Recently, in a multicentre study of the PanOptix IOL from within our group, Lawless et al. confirmed the safety and predictability of the PanOptix lens and provided benchmark data.12 We found that 78.8 per cent of patients had vision of 6/6 or better, with mean uncorrected visual acuity of 6/6. Eighty-nine per cent had unaided vision of N6 or J2 for 60cm binocularly with 85 per cent achieving N4 or J2 binocular uncorrected vision for near. Five of the 33 patients reported moderate glare in the initial post-operative period before resolving.12 A larger study of 51 patients receiving bilateral PanOptix, presented at AUSCRS in 2017 from the same group (Reich et al.), showed that 94 per cent could see 6/6 or better and 90 per cent could read N6 or better uncorrected.18

Garcia-Perez et al. showed similar findings in a cohort of 116 eyes receiving the PanOptix IOL. Mean binocular uncorrected vision was 0.03LogMAR (equivalent to 6/6-1), 0.12 for intermediate and 0.02 for near distances. No difference in visual acuity was found between mesopic and photopic values. There was no requirement for spectacle correction reported for any activities by 94.8 per cent of patients.19

As recently as December 2017, in the American Journal of Ophthalmology, Kohnen and co-authors reported good unaided visual acuity at all distances leading to high patient satisfaction and spectacle independence at final follow up in a cohort of 27 patients receiving the PanOptix IOL. Although these patients all noticed glare when tested on a Quality of Vision questionnaire, 100 per cent said they would have the operation again or recommend it to a friend or relative.20 The same group was able to present an expanded cohort at the European Society of Cataract and Refractive Surgeons (ESCRS) in October 2017. In this nonrandomised cohort of 143 patients at six months, the mean binocular defocus curve demonstrated uncorrected vision of 6/7.5 or better through near (40cm) to intermediate (60cm) distances, highlighting an extended range of excellent unaided vision.21 At the same conference, Moore et al. echoed these findings with 85 per cent of their PanOptix cohort reporting complete independence from optical aids.22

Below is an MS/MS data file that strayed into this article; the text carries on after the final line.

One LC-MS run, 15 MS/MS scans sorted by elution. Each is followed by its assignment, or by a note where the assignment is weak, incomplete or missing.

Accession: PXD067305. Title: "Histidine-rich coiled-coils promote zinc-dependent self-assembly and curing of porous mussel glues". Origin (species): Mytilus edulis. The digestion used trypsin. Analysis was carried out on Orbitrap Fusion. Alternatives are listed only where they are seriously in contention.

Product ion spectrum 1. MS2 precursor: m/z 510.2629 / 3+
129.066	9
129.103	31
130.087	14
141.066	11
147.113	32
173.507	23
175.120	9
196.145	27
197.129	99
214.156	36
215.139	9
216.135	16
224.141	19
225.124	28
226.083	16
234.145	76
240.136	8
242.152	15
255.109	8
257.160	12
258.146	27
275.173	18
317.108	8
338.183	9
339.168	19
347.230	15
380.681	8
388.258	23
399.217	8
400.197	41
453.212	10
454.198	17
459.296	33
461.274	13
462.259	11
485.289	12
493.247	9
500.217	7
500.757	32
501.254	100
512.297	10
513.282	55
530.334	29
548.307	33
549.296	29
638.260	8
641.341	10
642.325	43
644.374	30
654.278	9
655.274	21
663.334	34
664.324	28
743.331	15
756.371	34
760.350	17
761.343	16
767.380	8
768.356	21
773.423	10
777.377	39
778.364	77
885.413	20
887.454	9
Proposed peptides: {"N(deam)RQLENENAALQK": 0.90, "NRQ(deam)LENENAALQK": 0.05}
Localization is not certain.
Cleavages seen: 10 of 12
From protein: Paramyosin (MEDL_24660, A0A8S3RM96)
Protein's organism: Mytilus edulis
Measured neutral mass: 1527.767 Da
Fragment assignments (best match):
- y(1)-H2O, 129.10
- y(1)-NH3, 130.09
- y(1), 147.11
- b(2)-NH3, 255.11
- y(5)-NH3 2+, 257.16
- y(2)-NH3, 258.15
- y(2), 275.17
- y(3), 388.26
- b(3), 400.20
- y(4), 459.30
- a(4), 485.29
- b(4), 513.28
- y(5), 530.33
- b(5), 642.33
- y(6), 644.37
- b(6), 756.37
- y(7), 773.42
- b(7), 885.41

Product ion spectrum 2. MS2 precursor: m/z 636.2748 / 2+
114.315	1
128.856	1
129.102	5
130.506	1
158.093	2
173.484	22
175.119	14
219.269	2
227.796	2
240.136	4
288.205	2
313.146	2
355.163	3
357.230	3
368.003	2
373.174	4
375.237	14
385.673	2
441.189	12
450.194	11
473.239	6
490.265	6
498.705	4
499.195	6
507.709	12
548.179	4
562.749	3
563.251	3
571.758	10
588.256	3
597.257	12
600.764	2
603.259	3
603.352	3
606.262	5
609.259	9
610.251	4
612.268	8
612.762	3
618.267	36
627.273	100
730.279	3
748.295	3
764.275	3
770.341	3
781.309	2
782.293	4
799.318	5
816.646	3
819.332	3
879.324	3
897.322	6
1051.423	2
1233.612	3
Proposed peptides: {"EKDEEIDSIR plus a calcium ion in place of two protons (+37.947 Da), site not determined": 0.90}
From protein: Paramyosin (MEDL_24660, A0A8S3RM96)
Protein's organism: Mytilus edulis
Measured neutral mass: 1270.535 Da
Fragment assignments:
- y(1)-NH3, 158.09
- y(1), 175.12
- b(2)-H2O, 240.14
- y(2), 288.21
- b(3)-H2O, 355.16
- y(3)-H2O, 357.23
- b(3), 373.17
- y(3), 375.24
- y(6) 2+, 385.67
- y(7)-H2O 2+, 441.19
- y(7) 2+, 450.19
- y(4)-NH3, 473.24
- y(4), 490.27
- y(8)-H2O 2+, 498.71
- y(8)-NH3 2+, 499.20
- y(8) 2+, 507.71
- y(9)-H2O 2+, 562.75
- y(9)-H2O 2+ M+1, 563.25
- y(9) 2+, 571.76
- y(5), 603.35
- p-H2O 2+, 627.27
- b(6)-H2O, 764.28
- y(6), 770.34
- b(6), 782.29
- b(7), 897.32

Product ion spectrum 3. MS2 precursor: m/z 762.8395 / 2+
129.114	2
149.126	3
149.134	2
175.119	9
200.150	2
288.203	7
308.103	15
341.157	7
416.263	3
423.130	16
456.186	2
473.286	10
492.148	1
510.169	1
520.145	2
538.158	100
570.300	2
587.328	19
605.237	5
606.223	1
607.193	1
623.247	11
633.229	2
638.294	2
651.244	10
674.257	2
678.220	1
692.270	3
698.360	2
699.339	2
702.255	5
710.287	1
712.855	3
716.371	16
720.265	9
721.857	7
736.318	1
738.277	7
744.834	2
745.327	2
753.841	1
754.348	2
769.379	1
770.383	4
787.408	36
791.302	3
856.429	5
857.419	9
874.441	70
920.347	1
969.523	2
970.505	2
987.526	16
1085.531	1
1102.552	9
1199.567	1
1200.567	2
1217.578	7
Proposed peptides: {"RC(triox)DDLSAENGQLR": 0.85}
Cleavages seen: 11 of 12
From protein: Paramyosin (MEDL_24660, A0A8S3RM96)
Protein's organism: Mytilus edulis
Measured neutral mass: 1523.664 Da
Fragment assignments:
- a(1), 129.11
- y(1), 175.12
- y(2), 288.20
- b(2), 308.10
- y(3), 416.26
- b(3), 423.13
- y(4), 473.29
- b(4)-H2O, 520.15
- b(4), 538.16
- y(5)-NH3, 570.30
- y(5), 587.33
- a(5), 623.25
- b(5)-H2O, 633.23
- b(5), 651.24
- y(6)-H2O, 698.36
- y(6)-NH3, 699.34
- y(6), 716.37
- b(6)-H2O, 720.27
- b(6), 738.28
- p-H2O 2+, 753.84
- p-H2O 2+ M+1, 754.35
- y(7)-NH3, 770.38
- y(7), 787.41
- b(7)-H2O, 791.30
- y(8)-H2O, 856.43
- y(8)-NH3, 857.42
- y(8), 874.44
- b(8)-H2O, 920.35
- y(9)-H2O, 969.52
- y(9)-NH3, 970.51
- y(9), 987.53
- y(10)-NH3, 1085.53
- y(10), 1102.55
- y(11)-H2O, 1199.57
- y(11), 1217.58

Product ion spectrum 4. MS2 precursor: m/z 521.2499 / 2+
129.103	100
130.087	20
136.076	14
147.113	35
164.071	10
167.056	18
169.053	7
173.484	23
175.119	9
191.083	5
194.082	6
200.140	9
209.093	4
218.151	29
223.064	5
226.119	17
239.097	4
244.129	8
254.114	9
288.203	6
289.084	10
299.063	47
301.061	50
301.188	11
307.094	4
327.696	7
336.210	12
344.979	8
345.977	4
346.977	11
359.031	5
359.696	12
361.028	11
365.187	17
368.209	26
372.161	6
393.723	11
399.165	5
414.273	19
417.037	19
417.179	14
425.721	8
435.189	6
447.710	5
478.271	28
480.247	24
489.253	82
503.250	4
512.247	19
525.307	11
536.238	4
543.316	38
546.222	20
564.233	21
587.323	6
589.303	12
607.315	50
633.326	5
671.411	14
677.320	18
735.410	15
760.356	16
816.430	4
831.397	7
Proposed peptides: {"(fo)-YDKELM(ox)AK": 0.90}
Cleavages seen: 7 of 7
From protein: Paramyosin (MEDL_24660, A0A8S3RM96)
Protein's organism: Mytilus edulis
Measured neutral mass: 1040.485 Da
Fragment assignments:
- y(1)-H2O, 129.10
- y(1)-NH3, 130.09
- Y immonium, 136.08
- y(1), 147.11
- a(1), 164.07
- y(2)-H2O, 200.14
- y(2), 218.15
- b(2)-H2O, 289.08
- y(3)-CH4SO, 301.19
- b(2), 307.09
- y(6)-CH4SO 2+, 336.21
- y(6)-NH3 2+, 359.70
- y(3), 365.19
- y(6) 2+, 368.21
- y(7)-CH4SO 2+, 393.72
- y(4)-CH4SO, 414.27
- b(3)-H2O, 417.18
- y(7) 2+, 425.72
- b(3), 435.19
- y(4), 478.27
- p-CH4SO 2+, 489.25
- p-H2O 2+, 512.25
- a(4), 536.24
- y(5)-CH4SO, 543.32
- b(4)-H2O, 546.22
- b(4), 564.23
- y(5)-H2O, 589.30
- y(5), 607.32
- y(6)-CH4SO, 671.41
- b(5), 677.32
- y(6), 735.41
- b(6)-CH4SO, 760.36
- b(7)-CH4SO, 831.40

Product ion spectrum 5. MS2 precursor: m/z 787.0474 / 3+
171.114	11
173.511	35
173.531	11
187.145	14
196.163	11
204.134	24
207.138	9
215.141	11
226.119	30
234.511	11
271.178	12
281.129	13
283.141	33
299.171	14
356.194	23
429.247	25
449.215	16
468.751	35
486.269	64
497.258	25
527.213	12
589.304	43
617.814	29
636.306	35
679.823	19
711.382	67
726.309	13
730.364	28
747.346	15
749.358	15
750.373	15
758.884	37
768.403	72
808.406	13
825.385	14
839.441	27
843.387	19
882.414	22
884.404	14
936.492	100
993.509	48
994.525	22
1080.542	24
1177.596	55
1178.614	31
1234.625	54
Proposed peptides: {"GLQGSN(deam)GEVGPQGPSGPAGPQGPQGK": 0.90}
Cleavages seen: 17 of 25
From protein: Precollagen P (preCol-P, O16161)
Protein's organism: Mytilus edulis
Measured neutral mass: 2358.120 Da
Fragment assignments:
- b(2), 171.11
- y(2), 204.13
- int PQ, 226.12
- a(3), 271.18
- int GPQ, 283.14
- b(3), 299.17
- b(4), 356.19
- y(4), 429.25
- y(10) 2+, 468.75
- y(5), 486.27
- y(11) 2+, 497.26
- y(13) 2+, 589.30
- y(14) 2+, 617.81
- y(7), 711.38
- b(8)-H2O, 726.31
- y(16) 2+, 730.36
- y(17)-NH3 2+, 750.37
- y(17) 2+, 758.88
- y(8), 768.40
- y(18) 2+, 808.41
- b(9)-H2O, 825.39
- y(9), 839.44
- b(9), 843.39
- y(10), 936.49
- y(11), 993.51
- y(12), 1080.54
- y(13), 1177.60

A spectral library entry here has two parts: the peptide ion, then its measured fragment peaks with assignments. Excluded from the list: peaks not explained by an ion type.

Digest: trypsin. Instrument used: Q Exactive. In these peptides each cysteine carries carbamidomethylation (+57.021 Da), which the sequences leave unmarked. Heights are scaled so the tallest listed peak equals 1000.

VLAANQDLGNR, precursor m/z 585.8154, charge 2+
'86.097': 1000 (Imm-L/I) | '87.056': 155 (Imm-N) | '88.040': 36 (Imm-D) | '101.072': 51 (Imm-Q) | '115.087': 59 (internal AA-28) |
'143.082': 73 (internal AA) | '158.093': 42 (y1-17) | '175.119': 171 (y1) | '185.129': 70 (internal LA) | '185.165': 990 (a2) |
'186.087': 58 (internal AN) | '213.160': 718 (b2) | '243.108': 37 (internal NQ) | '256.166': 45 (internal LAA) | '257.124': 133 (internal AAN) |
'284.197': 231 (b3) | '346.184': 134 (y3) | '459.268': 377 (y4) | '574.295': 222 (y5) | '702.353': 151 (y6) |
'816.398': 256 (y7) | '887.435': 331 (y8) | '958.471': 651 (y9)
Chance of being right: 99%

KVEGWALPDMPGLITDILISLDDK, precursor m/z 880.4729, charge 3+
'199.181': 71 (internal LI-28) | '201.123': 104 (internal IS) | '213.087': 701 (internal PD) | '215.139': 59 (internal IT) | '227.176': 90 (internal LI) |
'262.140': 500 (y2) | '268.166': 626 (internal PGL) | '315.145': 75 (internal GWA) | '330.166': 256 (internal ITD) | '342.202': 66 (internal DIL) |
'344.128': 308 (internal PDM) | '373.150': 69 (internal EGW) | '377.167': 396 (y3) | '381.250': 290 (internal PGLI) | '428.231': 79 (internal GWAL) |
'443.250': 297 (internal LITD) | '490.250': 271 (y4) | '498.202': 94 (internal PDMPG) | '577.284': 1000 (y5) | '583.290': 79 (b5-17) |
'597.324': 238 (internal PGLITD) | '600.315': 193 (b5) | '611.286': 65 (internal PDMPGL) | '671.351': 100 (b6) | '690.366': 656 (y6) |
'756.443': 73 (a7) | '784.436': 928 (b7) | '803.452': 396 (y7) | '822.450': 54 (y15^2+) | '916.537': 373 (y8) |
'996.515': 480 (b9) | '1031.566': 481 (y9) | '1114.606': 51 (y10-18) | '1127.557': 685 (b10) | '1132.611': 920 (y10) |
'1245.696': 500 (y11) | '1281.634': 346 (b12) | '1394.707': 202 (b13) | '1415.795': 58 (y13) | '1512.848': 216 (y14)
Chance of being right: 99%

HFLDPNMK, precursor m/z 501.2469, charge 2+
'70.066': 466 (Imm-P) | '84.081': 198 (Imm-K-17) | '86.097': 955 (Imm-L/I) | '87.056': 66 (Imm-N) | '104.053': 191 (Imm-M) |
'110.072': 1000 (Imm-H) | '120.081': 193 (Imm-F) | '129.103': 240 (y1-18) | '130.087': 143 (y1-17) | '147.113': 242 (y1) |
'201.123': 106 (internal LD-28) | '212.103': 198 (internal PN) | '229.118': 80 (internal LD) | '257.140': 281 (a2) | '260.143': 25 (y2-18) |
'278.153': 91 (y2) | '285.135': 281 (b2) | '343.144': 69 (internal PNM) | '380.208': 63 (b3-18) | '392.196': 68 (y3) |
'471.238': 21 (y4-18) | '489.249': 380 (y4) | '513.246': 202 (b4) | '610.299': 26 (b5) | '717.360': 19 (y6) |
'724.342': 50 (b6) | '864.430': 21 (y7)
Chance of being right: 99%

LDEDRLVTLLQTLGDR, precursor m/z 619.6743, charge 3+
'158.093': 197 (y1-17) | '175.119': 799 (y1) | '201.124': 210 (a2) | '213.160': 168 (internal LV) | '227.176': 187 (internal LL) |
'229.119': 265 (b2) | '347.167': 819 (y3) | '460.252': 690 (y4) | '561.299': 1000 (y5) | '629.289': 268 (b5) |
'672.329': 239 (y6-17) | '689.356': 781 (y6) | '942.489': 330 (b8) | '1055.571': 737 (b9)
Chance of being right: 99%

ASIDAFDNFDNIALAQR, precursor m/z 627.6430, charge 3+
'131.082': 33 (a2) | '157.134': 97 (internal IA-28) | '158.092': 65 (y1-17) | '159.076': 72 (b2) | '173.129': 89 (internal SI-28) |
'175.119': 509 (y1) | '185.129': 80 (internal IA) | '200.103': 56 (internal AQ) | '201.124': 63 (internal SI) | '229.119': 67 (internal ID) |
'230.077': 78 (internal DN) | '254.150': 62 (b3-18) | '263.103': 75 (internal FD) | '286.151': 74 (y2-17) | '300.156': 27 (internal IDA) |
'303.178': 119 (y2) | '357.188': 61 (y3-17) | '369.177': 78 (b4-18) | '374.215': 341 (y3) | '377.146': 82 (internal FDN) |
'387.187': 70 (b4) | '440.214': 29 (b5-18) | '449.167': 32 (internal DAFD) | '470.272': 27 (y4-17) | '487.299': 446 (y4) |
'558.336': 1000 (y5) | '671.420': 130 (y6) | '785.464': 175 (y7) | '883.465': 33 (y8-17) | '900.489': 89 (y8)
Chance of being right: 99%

As discussed previously, these results are possible with the PanOptix if care is taken to ensure the absolute majority of eyes are within 0.5D of post-operative spherical equivalence. If the patient has astigmatism, then the PanOptix Toric lens allows a greater number of patients access this technology and optimised visual outcomes.

COMPARATIVE DATA

Monaco and co-authors recently compared the PanOptix trifocal IOL with an EDOF IOL (Symfony IOL) and monofocal comparison. The authors found that both ‘multifocal’ IOLs provided good intermediate distance vision, however the PanOptix lens appeared to provide greater benefits for patients with near vision requirements. There were no differences in terms of binocular contrast sensitivity under either mesopic or photopic conditions or between photic phenomena between the PanOptix and EDOF IOL. As expected, both the PanOptix and the EDOF IOL had a higher incidence of halos and glare compared to the monofocal option, which confirmed the need for preoperative counselling and patient selection.23 Ruiz-Mesa and co-authors compared the optical performance of the PanOptix and Symfony IOLs. The Defocus curve confirmed a greater range of vision for the PanOptix trifocal IOL with significantly better vision from 50cm.9 Similarly, in a comparison of the PanOptix IOL with a combination of a standard monofocal and EDOF IOL (blended combination) results confirmed use of the PanOptix IOL resulted in better unaided near and intermediate vision than the comparative group.24

Comparing the PanOptix IOL to another diffractive trifocal IOL (FineVision), Gunderson and Potvin found that both IOLs provided excellent unaided visual acuity across distance, intermediate and near ranges. Comparing Defocus curves between IOLs, the authors found that the FineVision IOL performed better at -1.0D vergence (~ 80cm) however the PanOptix IOL was dominant at both -1.5D and -2.0D vergences (~60cm and 45cm respectively). This difference was confirmed in both unaided and corrected visual acuity assessment at 60cm. There was no perceived difference in quality of vision measures.25 The authors concluded that both IOLs remained an excellent option for motivated patients although the range of unaided vision of the PanOptix IOL may represent a more appropriate distance to people who routinely use tablets or other handheld devices. In a further comparative study, Perez-Cambrodi et al. recently found that the PanOptix IOL may provide more predictable refractive results compared to the FineVision IOL although the sample size was relatively small. The authors concluded that both IOLs continued to provide excellent functional vision at all distances.26